Thomas Mockett (1602-1670)One of the most prolific puritans of the day writing extensively on the Christian Life and National Covenant.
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“Many wicked men know much theology. They can speak well but make no conscience effort to practice what they know.”
The Christian’s Duty to Forsake All for Jesus Christ by Thomas Mockett – eBook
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1. “The Churches Troubles and Deliverance, or certaine Sermons tending to shew the Reasons why the Lord doth sometimes bring his People into extremities,” London [12 Aug.], 1642.
2. “The Nationall Covenant. Or a Discourse on the Covenant. Wherein also the severall parts of the late Protestation are proved to be grounded on Religion and Reason,” London [20 Aug. 1642], 4to.
3. “A View of the Solemn League and Covenant for Reformation, Defence of Religion, the Honour and Happynesse of the King, and the Peace, Safety, and Union of the Three Kingdoms,” London, 1644, 4to. The copy in the British Museum is dated in manuscript, 21 Sept. 1643.
4. “The Covenanters Looking-Glasse; discovering his duty and dignity, &c.; also an Epistle containing a relation of all the most principal things done in the Parliament of England, since their first sitting to the present day,” London, 1644, 4to.
5. “A New Catechisme,” London, 1647, 8vo.
6. “Gospel Duty and Dignity. A Discourse of the Duty of Christians, and their Priviledges by Christ,” London, 1648, 4to.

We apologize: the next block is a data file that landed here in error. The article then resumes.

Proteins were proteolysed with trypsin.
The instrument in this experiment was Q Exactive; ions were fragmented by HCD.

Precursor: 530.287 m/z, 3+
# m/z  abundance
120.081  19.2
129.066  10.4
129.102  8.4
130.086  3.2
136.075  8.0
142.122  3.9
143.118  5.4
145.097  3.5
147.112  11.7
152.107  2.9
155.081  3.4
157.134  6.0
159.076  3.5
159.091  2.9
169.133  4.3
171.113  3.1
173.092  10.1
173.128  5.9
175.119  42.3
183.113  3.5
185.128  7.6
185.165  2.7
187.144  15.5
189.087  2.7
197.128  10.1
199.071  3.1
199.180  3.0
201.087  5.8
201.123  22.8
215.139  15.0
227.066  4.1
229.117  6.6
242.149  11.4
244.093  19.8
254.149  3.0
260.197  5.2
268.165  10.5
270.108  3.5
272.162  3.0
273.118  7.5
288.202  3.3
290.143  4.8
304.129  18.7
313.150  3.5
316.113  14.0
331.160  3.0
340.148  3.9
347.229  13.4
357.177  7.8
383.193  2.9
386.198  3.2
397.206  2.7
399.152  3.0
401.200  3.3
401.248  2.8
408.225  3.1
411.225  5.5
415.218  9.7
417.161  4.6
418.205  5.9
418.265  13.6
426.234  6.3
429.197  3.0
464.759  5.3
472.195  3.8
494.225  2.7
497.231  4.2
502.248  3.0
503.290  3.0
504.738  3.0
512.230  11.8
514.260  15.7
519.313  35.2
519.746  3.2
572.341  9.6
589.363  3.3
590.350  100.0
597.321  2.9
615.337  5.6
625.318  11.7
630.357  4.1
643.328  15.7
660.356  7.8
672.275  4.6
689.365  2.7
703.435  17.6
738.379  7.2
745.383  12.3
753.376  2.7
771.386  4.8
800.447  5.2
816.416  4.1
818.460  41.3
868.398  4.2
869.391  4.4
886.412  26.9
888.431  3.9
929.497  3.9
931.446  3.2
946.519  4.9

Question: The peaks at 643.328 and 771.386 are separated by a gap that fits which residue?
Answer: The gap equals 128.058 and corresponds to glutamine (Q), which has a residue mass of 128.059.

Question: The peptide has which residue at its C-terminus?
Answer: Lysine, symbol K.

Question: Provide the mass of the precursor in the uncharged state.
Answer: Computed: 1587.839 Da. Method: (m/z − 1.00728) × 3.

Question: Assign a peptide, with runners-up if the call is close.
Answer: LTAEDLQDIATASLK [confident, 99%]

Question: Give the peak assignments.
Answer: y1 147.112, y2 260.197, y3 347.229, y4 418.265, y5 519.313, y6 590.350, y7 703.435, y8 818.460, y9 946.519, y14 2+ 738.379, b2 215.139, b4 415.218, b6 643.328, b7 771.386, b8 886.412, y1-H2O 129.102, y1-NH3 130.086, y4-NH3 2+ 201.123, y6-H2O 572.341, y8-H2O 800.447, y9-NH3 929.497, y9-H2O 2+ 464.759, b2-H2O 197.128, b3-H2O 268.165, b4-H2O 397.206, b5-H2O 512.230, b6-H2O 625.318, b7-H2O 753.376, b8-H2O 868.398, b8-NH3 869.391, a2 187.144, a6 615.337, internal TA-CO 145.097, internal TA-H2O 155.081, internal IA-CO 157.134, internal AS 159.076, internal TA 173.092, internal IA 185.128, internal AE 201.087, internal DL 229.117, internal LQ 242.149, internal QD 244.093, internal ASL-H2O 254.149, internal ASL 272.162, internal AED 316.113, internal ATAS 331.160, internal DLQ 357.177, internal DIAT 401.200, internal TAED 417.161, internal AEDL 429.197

7. “Christmas, the Christians grand Feast: its Original, Growth, and Observation, also of Easter, Whitsontide, and other Holydayes modestly discussed and determined, also the beginning of the year & other things observable,” London, 1651, 4to.
8. “Christian Advice to Old and Young, Rich and Poor,” London, 1671, 8vo. Prefixed is a portrait of the author, engraved by Cross at the expense of Edward Brewster.
Biography of Thomas Mockett (1602-1670):
Thomas Mockett (or Thomas Mocket) (1602-1670), was a puritan divine, born in 1602, who attended as a student Queens’ College, Cambridge, July 4, 1622, and graduated with a B.A. in 1625, and an M.A. in 1631. He was incorporated in the latter degree at Oxford in July 1639 (see Mr. Wood, Fasti Oxon. ed. Bliss, i. 511). For some time he was chaplain to John Egerton, first earl of Bridgewater, president of the marches in Wales, by whom he was favored and promised preferment. He adopted puritan principles. In 1642 he was preacher at Holt, Denbighshire: and in or before 1648 he obtained the rectory of Gilston, Hertfordshire, on the sequestration of Christopher Webb, M.A., to whom he resigned the living on the Restoration in 1660 (see Clutterbuck, Hertfordshire, iii. 171, 173 n.). He was appointed by Parliament in the place of Webb. In 1646 he signed the petition of Herts ministers in favor of government according to the Covenant. The jurors appointed by the Commissioners to inquire touching Church livings in 1650 (Samuel Petchy and Joseph Foster), “do present that Mr. Thomas Mockett is parson of Gilston; ’tis a sequestered living, and the house, glebe, and tithing is valued to be worth about fourscore pounds per annum, out of which there is seven pounds per annum paid to Mrs. Webb.” He remained at Gilston until 1660, when he was ejected to make way for Webb, who was reinstated in this living as well as Sawbridgeworth, and held both till his death in 1669/1670. He was known as a godly, learned and orthodox divine. Edmund Calamy describes Mockett as, “a very pious, humble man,” and gives a list of his works.
For further Study see:
Addit. MS. 5876, f. 90; Bodleian Cat.; Calamy’s Life of Baxter, i. 368, ii. 531; Granger’s Biog. Hist, of England, 5th edit. iii. 340; Palmer’s Nonconformist’s Memorial, 2nd ed. ii. 303; Cat, of Dr. Williams’s Library, ii. 253; Watt’s Bibl. Brit.